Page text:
The COVID-19 coronavirus emergency gives Ukrainian President Volodymyr Zelenskyy a non-political excuse for stepping back from the plan that his envoy, Andriy Yermak, accepted from Russian presidential envoy Dmitry Kozak on March 11 in the Minsk Contact Group. The plan would institute a Consultative Council, parallel to the Minsk Contact Group, on the conflict in eastern Ukraine. This innovation would, in fact, change the existing negotiating format even further in Moscow’s favor (see below).
The agreement on this plan was to be finalized and signed officially during the Minsk Contact Group meeting on March 24–26. However, the Corona Virus epidemic apparently necessitated switching the session to the video-conference mode. And while the video conversation was in progress, Ukraine’s deputy prime minister for reintegration of the Temporarily Occupied Territories, Oleksiy Reznikov, came out to announce that “any signing would be physically impossible by videoconference.” Furthermore, he remembered that Germany and France (participants alongside Russia and Ukraine in the “Normandy” forum) have yet to give their opinion(s) on the planned Consultative Council (Ukrinform, March 25).
The Kremlin does not take Kyiv’s coronavirus-related alibi seriously. Instead, it blames the “disruption of the negotiations” on Kyiv’s “fear to confront the party of war” in Ukraine (TASS, March 26).
The Kozak-Yermak preliminary March 11 agreement was to be kept secret, so as to blindside the Ukrainian public until the official signing, scheduled for March 25. While Moscow and the Organization for Security and Cooperation in Europe (OSCE) did keep it secret, the full text leaked to the Kyiv weekly Dzerkalo Tyzhnia (March 12) and spread throughout the Ukrainian media, triggering the kind of political backlash that has repeatedly checked this presidential administration’s propensity for unilateral concessions to Moscow. This time, and for the first time, a dissenting group of parliamentary deputies from the pro-presidential Servant of the People party echoed the critics from the political opposition and civil society (Ukrinform, Ukraiynska Pravda, Censor.net, March 13–19).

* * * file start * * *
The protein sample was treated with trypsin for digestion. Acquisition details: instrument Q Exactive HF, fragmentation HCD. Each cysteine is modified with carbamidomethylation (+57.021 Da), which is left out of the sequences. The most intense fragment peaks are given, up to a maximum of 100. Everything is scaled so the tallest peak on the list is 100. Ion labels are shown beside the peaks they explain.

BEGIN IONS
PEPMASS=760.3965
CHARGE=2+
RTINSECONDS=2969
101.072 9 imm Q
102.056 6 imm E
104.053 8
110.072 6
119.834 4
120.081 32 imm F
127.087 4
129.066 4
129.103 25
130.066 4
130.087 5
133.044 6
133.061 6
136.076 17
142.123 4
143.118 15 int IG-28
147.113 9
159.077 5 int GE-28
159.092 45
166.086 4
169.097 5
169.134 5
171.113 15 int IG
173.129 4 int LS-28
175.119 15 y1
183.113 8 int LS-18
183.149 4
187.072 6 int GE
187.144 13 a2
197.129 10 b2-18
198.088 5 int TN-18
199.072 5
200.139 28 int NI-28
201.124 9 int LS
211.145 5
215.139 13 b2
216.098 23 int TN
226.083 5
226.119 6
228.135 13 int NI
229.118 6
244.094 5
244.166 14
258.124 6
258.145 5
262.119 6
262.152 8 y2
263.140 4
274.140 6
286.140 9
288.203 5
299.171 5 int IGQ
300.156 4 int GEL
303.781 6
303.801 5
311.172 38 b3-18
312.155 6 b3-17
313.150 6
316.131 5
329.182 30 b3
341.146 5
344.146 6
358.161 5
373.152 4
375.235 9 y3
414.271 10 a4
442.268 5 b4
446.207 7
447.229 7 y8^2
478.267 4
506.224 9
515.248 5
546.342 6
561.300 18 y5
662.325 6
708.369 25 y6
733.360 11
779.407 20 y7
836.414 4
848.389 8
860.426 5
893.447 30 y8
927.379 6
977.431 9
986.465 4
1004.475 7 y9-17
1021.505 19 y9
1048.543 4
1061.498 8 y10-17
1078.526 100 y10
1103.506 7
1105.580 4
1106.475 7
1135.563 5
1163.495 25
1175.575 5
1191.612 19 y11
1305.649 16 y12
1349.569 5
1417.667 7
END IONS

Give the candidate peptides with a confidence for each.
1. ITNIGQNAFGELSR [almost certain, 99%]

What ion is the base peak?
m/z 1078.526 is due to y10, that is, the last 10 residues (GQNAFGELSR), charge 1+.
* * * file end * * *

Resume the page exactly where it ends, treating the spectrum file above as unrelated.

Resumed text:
Once the cover of secrecy was blown, Yermak campaigned to defend the Kozak-Yermak plan through multiple media appearances in Kyiv. He fell silent, however, after several days of effort. President Zelenskyy, for his part, failed to comment one way or another on this issue. Zelenskyy also kept silent about the Russophile opposition leader Viktor Medvedchuk’s visit to the Kremlin to promote yet another negotiating track for “peace” (see EDM, March 19).
Under the Kozak-Yermak plan, the Consultative Council would function nominally within the Minsk Contact Group. It would not directly impinge on the operation of the Contact Group itself; but, by the same token, it could bypass it or sideline it. The Consultative Council’s structure would be more weighted in Moscow’s favor than the existing Contact Group already is.
“Contact Group” looks like a misnomer in this case. Moscow christened this forum six years ago to evoke the international contact groups that had earlier handled the conflicts in Bosnia, Kosovo, and Croatia’s Eastern Slavonian province. Those contact groups included the Western powers and Russia. By contrast, the Minsk Contact Group on the conflict in eastern Ukraine is not genuinely international. It consists of Russia, the OSCE (operating under Russia’s veto power), Ukraine, and Moscow’s own proxies from Donetsk and Luhansk, without a real Western presence. Officially labeled as Trilateral (Russia-OSCE-Ukraine), the Contact Group operates “with the participation of certain areas of the Donetsk and Luhansk regions” (an official euphemism for the Russian-controlled territory). It is thus a trilateral group of five actors.
According to Ukrainian officials involved with the Minsk Contact Group, it was Kozak who came up to Yermak with the plan to create the Consultative Council as a new negotiating setup (RFE/RL, March 13). Those familiar with Kozak’s style will recognize his drafting hand in this Consultative Council’s founding document. Kozak and Yermak then jointly handed down the document to the Contact Group, which duly adopted it preliminarily on March 11 in the form of a “Decision” by the Contact Group. Such procedures turn Russia into a convener of negotiations and their agenda-setter.
The Ukrainian government and even, apparently, the president have lost the initiative to Yermak, and Yermak has lost the initiative to Kozak. Zelenskyy seems torn between, on one hand, his fixation on popularity ratings (steadily declining) and his quest for “peace” without serious consideration of the terms, and on the other hand, nervousness about protests from patriotic groups and incipient defections from the presidential party in the parliament. According to the legislature’s foreign affairs committee chairperson, Oleksandr Merezhko (from the Servant of the People party), the party would not be able to help Zelenskyy assemble a constitutional majority in parliament (such as the implementation of the Minsk “agreements” would presuppose). The pro-presidential party’s internal unity is cracking on a number of issues, including that of the presidential administration’s negotiations with Russia (RBK Ukraiyna, March 16).
The COVID-19 emergency is Zelenskyy’s fortuitous chance to postpone the Kozak-Yermak plan’s official signing. It is also his chance to overrule Yermak and back out of this plan altogether (see accompanying article).